After breakfast, we set out from Springfield to Castle Hill. It is an area of giant limestone formations on a rolling hill landscape at the foot of the mountains. It served as the location for the filming of the final battle scene of the first Chronicles of Narnia film. We all climbed on the rocks and explored a little. Elias and I climbed up a few larger rocks and roamed further while Liz and Cohen sat to draw. We re-inacted a few battle scenes on the rocks. We would liked to have had more time there to observe and explore.
We continued on to Cave Stream. Pretty much like it sounds, it’s a stream running through a cave. Our guidebook said that it was a “must see” and that grandmothers and children have done it. Armed with that (rather optimistic) advice and our own poor judgment, we went for it with both boys. The stream was very cold, deep up to our waists at a few points early on, and with some steep and narrow shutes with fast flowing waters. Most of the cave is a couple of meters wide and looked to be about 5-10 meters tall; there was no light to be seen apart from our headlamps. I was pretty proud of myself for doing it all while holding Elias’s hand or outright carrying him; until I remembered that Liz was doing the whole thing with Cohen on her back. My jandals (that’s New Zealand speak for flip-flop) kept falling off in the stream, but Liz was quick enough to catch them down-stream; until, at last, my left jandal slipped past and was lost forever. The good news was that my feet were numb enough that it didn’t make much difference.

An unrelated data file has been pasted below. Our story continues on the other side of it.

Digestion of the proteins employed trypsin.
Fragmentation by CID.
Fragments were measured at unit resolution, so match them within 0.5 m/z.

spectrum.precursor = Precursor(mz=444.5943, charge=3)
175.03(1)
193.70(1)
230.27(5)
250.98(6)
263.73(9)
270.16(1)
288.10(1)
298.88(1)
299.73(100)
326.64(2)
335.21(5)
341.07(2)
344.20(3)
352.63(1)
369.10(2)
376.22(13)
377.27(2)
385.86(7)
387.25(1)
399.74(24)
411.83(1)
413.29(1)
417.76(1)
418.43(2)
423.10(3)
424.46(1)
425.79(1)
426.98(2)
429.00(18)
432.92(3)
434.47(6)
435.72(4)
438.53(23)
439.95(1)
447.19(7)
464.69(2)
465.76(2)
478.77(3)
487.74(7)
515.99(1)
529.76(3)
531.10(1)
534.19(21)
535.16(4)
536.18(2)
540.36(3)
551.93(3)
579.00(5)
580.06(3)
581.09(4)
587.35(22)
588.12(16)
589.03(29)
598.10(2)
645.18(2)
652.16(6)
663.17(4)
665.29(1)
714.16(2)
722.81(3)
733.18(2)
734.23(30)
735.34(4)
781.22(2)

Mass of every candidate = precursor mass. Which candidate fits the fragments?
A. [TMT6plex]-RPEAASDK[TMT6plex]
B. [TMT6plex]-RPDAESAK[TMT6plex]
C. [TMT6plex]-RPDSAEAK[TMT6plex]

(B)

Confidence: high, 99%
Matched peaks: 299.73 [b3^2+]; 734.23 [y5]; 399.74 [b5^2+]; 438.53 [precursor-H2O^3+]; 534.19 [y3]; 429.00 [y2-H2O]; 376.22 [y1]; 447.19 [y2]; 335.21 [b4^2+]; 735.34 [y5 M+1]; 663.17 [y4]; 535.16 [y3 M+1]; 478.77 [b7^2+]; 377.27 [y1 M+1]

We soldiered on, and Elias was particularly impressive; he never once complained about being cold or wet or in the dark. Cohen put up quite the protest initially, but somehow actually fell asleep in the midst of the cave. We think he was asleep; he may have been comatose due to hypothermia. The biggest challenge was at the very end, when we had to ascend a ladder up and over a lip of the cave to the exit. Slipping off would have meant a 12 foot fall into a very cold pool of shallow water. With the help of some kind strangers, we did manage to all make it up safely. Liz then had to belly crawl out the last stretch to keep from bashing Cohen’s head on the rocks above. We escaped relatively unscathed (except for the lost jandal), but with the realization that taking a two year old probably wasn’t our best parenting move.
We were exhausted and hungry, so we drove on to Arthur’s Pass Village and ate at the Wobbly Kea Café & Bar for an early dinner. Just a short walk further down the road, we walked to Devil’s Punchbowl Falls. It plunges about 130 meters down a cliff in multiple terraced falls.
Everyone was pretty spent by then. We dropped on to the Tasman Sea coast and found a campsite for the night; soon it was raining pretty hard. We got everything set up and the boys in bed. We slept well.